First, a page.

Posts for: June, 2012

TestYourKnowledgeFrequentlyAskedQuestionsAboutToothWhitening

What causes stains on teeth?

Staining can occur on the outside surfaces of teeth and is caused by foods such as red wine, coffee, and tea, as well as by tobacco use. They can also be developmental, affecting the structure of the teeth due to excessive fluoride levels or from tetracycline antibiotics given during childhood to name a few. Changes in a tooth's enamel or dentin during tooth formation, or as teeth age, can also cause discoloration.

What is going on inside a tooth's structure that makes it look stained?

Most of a tooth's covering (95 percent) is composed of highly mineralized enamel. The crystals of enamel are contained in a framework, or matrix, of organic matter. Dentists believe that various organic compounds that get into this matrix can cause staining.

How do whiteners work?

Tooth whiteners or bleaches expose the teeth to a peroxide compound. This creates reactive oxygen that breaks down highly colored organic compounds within the tooth's sub-surface matrix, making the tooth look whiter, but without changing its internal structure.

What professional in-office whitening techniques are available?

During treatment, a high concentration of peroxide solution in the form of a gel is applied directly on the teeth, often with activation by a heat or light source. These systems use custom tailored trays fitted to an individual's mouth. Silicone barriers or protective gels are used to keep the peroxide gel away from the gums or sensitive membranes in the mouth.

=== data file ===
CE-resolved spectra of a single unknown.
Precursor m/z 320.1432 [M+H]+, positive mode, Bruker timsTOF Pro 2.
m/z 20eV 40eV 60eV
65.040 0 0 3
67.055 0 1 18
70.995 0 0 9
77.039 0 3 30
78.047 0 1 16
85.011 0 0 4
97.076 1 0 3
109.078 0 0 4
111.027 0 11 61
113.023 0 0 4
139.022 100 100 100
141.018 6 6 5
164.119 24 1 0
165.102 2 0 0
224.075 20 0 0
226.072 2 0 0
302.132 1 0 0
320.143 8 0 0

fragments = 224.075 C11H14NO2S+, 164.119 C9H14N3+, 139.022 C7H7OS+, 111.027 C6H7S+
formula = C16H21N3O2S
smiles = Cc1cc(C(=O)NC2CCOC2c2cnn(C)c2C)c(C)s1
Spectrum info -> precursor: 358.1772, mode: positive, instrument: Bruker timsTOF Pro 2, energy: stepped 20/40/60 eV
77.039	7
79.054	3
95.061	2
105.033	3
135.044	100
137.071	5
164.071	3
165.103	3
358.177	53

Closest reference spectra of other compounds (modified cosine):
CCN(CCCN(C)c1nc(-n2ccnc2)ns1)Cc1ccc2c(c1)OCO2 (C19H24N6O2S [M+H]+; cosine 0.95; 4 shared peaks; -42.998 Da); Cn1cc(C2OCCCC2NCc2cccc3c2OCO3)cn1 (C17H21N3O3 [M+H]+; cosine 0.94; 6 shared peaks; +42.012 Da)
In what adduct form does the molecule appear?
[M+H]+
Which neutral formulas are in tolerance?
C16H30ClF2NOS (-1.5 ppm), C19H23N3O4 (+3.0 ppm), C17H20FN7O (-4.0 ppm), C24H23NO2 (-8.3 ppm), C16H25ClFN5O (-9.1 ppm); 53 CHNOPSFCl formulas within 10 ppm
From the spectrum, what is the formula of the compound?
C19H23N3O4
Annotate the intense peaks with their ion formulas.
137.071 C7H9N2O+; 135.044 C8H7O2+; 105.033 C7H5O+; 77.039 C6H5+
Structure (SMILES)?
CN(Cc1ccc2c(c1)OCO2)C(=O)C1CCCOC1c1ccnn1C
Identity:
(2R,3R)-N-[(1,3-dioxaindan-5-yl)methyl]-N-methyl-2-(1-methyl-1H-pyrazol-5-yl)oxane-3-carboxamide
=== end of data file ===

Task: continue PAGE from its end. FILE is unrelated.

How are professional home whiteners different?

Home whiteners involve a less concentrated solution of peroxide in a gel form. It is delivered to the tooth surface by a bleaching tray that is custom-made in your dentist's office. Over-the-counter whiteners such as whitening strips or paint-on formulas can also be used, but they take longer and they're not as effective — the more diluted solutions are used for safety.

Can toothpastes really whiten teeth?

Mild abrasives in toothpastes clean surface stains but cannot change the underlying tooth color or remove significant staining.

How long do the results last?

Usually, the results last from six months to two years, but effects will diminish over time. You can make them last longer by avoiding the foods and habits that cause staining.

Are teeth whiteners safe to use?

Teeth whitening products are safe if used according to our recommendations or the product manufacturer's directions. Peroxide products may be toxic if used in excess of recommended intervals and amounts.

Read more about teeth whitening in the article “Teeth Whitening, Brighter, Lighter, Whiter...” Contact us today to schedule an appointment or to discuss whether tooth whitening is right for you.